So here I am, head of a large corporation, and its time for me to pick a few top people to help run the company. But who should I pick for key positions such as CFO and CIO?
My first pick is Marty, a person who cant track or control his spending, who is completely clueless and unorganized about his finances. The next time he saves a dollar will be the first time he saves a dollar. Im going to make him chief financial officer.
And then theres Gail, who avoids using e-mail, a PC or anything technology-related and who in a company meeting famously stated that all technology is bad and that the company should return to pencil, paper and Day-Timers. She is, of course, the perfect candidate for chief information officer.
OK, I know you think I may be nuts with these decisions, but Im just following the example of one of the biggest organizations around—namely, the U.S. government. Lately it seems as if the main qualification to get a top position in a government agency is to be completely opposed to the stated goal of that agency.
From a technology and, especially, an Internet business perspective, some of the most disconcerting agency appointments have been in the Department of Homeland Securitys Data Privacy and Integrity Advisory Committee, a group that advises the departments chief privacy officer and has the potential to shape government policies for individuals, corporations and technology as a whole.
The first interesting decision was when the committee membership was announced in February and it included D. Reed Freeman, chief privacy officer at Claria, which was formerly known as Gator. Of course, this caused a great deal of consternation in the privacy community because Claria/Gator is one of the biggest players in spyware—I mean adware, PUPs, um, “super-keen-ware that you may have unknowingly installed.” Many were surprised that a group meant to advise on privacy would include someone from an industry that is all about breaking down individual privacy on the Web.
Then this month, the chairman of this committee was named, and it turned out to be a Heritage Foundation fellow named Paul Rosenzweig, who, in privacy and government circles, is well-known for his advocacy of the proposed Total Information Awareness program, which was shot down in Congress because of its many potential privacy abuses.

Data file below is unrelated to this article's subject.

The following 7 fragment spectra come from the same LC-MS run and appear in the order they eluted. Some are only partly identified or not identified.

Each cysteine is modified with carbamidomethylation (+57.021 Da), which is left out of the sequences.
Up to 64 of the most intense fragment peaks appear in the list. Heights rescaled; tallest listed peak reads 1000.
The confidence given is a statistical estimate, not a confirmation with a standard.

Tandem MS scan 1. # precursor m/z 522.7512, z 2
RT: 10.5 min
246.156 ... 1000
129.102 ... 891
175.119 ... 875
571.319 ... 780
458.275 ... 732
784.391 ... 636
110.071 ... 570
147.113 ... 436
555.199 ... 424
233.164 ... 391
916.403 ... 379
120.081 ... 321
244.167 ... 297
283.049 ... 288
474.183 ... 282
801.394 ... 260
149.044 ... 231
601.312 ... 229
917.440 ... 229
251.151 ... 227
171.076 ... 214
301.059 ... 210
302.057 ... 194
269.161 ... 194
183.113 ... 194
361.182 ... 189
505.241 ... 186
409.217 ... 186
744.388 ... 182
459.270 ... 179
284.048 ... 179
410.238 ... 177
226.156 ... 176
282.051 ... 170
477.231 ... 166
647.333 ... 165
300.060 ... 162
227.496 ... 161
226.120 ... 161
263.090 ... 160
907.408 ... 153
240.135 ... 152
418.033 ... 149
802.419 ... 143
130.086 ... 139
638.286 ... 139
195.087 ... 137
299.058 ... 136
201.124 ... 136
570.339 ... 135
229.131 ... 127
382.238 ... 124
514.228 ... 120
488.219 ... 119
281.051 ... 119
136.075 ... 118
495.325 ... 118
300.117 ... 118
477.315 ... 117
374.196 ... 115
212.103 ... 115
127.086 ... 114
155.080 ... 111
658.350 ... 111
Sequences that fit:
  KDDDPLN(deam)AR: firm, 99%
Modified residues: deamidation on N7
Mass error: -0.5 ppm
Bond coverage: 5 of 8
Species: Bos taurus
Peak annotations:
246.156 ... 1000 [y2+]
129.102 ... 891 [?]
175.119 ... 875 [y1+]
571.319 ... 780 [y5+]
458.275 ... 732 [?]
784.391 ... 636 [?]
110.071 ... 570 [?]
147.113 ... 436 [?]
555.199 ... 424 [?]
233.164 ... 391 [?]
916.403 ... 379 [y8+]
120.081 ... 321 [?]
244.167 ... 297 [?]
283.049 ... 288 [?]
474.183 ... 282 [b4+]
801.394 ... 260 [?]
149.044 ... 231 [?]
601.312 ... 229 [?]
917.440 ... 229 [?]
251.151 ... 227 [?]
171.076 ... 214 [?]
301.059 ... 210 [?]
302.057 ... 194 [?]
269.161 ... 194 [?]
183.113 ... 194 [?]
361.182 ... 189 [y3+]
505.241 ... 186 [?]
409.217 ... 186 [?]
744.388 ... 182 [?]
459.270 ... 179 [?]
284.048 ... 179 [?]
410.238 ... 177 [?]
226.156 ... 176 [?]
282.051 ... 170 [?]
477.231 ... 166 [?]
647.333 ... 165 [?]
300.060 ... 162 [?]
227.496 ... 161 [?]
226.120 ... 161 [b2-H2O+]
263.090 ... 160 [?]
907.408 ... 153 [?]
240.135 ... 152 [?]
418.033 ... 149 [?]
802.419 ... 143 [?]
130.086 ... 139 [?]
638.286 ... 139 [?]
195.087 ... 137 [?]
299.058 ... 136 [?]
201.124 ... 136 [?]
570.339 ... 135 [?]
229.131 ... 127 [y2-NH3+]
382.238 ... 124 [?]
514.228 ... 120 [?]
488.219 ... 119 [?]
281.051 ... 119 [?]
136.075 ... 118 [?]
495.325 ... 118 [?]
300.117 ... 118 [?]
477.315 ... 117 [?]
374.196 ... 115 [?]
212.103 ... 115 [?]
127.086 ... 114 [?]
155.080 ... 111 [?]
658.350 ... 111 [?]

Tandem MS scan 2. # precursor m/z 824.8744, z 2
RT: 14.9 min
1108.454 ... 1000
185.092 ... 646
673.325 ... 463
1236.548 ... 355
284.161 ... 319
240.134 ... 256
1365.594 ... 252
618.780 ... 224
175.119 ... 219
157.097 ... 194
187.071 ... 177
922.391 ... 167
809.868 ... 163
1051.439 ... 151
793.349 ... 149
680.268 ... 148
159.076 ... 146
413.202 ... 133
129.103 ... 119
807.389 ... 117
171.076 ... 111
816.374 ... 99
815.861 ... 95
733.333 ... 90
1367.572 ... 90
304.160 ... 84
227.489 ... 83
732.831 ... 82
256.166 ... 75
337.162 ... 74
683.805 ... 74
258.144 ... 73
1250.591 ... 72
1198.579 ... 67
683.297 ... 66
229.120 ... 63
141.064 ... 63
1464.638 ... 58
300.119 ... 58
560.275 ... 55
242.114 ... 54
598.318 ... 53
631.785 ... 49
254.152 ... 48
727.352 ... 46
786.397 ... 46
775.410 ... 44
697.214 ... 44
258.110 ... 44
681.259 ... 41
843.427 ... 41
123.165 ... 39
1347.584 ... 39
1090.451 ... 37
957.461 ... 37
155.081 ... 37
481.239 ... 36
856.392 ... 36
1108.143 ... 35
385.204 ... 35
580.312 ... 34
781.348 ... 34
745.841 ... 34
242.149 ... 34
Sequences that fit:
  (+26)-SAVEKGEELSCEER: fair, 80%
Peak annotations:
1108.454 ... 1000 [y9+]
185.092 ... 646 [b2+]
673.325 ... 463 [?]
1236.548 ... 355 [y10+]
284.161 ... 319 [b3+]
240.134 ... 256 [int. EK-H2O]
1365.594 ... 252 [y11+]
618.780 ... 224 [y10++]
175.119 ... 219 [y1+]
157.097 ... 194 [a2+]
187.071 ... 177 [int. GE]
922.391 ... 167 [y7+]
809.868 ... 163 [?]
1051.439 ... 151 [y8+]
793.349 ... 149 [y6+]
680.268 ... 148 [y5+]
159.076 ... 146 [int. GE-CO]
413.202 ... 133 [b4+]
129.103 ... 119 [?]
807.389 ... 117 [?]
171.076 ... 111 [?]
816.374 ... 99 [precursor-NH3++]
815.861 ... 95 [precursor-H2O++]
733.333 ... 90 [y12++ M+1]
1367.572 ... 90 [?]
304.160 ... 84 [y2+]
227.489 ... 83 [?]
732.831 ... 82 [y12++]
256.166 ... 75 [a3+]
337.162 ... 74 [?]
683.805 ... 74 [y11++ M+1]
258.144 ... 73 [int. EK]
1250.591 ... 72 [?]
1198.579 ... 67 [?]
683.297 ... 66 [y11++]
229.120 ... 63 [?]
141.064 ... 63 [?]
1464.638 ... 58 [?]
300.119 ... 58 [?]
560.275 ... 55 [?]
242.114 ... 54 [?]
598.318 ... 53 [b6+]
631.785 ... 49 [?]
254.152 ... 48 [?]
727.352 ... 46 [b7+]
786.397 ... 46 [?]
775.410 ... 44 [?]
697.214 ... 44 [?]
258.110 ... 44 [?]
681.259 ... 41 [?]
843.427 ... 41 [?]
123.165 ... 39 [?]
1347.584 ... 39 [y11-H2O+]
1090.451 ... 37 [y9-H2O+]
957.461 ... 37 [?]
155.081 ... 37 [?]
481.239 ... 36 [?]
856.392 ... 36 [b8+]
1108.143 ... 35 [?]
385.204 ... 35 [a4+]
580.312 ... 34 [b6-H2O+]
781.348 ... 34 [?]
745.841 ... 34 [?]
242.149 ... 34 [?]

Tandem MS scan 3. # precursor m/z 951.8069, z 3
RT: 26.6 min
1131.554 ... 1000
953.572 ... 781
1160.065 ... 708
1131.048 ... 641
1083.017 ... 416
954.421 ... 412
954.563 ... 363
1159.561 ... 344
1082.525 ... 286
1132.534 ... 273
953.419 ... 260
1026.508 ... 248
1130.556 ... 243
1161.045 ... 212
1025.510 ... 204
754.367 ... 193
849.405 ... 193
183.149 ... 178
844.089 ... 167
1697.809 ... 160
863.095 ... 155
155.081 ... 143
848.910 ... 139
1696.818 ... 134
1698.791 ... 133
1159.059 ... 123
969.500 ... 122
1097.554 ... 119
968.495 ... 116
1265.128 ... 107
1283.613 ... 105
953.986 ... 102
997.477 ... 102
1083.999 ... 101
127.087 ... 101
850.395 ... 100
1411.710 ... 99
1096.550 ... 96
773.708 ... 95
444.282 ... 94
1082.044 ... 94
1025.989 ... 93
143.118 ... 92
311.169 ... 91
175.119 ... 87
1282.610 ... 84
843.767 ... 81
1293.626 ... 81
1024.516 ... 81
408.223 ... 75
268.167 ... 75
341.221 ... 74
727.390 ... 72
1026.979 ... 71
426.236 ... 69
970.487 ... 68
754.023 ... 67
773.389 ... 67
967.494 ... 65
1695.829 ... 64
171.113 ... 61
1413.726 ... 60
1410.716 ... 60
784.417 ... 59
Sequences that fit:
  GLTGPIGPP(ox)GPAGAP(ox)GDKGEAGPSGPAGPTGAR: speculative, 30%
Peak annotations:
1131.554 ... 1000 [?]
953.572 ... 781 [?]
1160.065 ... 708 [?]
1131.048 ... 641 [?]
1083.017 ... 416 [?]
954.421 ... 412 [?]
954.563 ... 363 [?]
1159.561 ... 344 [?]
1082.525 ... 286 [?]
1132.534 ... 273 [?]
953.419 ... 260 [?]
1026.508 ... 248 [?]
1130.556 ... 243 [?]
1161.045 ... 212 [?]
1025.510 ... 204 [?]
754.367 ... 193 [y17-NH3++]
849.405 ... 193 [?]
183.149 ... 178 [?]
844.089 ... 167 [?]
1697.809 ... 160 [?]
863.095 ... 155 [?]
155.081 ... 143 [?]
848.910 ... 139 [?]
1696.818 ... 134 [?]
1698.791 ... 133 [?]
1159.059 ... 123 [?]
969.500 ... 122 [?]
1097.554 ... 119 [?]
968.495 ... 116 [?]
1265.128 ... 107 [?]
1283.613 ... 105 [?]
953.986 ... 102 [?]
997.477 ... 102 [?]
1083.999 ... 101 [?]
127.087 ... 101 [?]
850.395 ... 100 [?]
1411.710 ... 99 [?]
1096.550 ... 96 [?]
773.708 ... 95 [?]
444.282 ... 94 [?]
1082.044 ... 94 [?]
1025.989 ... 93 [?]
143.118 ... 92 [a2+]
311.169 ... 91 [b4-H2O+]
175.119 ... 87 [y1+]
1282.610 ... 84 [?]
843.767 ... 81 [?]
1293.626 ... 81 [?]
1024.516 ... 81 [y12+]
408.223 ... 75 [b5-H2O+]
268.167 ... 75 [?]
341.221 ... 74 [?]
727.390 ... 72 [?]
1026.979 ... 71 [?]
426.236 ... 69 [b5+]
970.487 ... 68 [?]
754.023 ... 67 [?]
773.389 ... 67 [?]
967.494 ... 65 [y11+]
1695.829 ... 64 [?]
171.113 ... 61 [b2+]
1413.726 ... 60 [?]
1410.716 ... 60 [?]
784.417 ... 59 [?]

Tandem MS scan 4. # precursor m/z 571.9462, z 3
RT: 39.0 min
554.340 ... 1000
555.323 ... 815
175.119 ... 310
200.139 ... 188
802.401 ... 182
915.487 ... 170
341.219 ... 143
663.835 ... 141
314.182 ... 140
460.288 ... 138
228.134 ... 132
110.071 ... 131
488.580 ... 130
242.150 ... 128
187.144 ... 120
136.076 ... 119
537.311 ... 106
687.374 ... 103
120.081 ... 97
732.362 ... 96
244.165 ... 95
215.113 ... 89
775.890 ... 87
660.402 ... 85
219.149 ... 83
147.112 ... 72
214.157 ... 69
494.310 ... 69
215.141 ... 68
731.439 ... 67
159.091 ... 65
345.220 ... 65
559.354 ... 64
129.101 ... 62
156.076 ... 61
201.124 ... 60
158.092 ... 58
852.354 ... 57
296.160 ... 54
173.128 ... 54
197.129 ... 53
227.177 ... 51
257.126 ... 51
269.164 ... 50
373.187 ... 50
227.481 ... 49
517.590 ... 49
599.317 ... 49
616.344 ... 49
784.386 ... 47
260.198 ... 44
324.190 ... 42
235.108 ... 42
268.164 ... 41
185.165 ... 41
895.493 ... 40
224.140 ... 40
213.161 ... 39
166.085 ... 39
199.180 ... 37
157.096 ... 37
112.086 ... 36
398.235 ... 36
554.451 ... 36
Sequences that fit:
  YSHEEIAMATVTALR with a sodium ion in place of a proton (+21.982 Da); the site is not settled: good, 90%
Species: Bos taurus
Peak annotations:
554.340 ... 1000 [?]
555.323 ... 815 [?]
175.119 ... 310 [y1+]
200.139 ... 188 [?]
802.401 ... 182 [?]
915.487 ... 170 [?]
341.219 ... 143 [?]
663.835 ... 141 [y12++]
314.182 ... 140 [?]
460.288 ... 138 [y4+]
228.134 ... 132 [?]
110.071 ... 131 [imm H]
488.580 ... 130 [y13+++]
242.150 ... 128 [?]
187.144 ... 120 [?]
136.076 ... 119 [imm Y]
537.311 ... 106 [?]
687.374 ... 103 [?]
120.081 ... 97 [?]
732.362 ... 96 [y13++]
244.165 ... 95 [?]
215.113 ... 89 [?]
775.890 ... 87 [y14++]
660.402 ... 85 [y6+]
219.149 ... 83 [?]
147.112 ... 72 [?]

Of course, the Data Privacy and Integrity Advisory Committee is an advisory group, and advisory committees shouldnt exclude people with extreme viewpoints. But when I look at the list of committee members (at www.dhs.gov/dhspublic/interapp/ editorial/editorial_0598.xml), I dont see the extreme pro-privacy counterparts to some of these committee members.
There is a good number of clear moderates from the corporate and government sectors, even some who are clearly privacy advocates. But there are no hard-core consumer privacy advocates—say, on the Richard Smith level—to balance the committee.
And when the chairman is a person who has been described as seeing privacy as something to be worked around, rather than someone more from the center, it is easy to understand why some have said that the committees goal is not to prevent invasions of privacy but to prevent privacy from invading government policies.
Im not ready to get my tinfoil hat out just yet, but I am concerned about the potential effects on technology and the Internet.
When we go to extreme lengths to protect our customer and business data from prying eyes, shouldnt we worry about the power of people who advocate for programs designed to capture all Internet traffic, transactions and data into central government databases?
I may be overreacting to the possible influence of an advisory committee. But having spent way too much time in recent years either dealing with the fallout of bad government policies or lobbying regularly against new policies that will adversely affect the way I use and manage technology, I dont take anything for granted.
eWEEK Labs Director Jim Rapoza can be reached at [email protected].